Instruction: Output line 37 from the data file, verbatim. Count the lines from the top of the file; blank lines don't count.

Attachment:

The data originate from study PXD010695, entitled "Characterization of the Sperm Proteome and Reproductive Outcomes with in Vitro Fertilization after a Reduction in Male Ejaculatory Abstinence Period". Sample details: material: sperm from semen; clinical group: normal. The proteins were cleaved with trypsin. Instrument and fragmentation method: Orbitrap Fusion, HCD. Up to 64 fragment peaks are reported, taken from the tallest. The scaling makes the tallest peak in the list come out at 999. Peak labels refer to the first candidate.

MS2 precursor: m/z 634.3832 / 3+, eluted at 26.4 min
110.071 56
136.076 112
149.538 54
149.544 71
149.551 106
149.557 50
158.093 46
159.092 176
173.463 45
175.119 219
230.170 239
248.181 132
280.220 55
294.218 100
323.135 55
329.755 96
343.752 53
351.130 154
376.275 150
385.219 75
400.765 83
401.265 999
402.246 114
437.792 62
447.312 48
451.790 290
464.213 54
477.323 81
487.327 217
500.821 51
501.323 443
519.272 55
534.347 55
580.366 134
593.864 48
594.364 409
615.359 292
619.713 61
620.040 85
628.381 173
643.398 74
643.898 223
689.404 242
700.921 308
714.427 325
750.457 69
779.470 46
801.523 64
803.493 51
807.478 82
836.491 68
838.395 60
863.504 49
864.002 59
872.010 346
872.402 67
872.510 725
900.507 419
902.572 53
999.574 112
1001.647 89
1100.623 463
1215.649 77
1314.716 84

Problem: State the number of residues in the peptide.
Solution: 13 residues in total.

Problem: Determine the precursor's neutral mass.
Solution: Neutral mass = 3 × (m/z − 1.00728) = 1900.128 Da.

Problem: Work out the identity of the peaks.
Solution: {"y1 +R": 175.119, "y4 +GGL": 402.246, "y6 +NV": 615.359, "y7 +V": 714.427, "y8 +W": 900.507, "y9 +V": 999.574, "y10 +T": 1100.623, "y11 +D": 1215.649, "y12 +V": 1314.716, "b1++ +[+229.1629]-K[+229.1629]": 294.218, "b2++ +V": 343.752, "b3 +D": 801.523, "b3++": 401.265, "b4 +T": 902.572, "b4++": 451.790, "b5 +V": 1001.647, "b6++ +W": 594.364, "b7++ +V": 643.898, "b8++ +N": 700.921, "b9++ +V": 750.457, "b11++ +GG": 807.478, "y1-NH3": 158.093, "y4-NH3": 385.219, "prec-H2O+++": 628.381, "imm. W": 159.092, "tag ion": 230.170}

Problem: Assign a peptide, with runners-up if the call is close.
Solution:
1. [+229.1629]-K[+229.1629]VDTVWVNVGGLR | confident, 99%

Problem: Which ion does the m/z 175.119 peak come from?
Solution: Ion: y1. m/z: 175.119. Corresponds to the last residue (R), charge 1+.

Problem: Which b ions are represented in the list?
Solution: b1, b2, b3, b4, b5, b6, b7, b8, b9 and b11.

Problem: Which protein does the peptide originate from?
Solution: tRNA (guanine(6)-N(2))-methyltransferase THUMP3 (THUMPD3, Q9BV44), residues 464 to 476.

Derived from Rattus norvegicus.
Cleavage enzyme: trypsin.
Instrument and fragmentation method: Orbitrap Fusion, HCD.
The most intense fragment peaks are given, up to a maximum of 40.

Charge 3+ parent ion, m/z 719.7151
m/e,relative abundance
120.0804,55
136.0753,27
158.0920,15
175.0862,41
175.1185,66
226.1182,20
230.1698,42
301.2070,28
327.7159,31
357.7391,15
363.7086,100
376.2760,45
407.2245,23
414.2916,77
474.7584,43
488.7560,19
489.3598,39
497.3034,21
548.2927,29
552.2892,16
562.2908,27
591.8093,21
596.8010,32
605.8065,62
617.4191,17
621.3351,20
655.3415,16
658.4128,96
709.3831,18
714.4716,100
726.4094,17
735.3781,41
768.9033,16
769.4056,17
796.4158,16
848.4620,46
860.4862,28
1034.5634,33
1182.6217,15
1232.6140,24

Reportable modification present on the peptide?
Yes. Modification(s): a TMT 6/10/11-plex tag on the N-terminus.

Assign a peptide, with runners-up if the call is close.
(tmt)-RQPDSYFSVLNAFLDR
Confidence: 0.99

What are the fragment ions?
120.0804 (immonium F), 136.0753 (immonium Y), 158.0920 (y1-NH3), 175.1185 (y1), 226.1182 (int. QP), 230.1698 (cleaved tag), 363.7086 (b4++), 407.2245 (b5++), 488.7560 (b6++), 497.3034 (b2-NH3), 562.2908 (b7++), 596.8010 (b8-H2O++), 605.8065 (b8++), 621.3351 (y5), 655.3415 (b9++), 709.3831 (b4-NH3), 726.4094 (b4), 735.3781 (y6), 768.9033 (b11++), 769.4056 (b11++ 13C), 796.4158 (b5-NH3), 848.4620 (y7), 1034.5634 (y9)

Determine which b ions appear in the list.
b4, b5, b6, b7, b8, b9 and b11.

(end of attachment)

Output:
593.864 48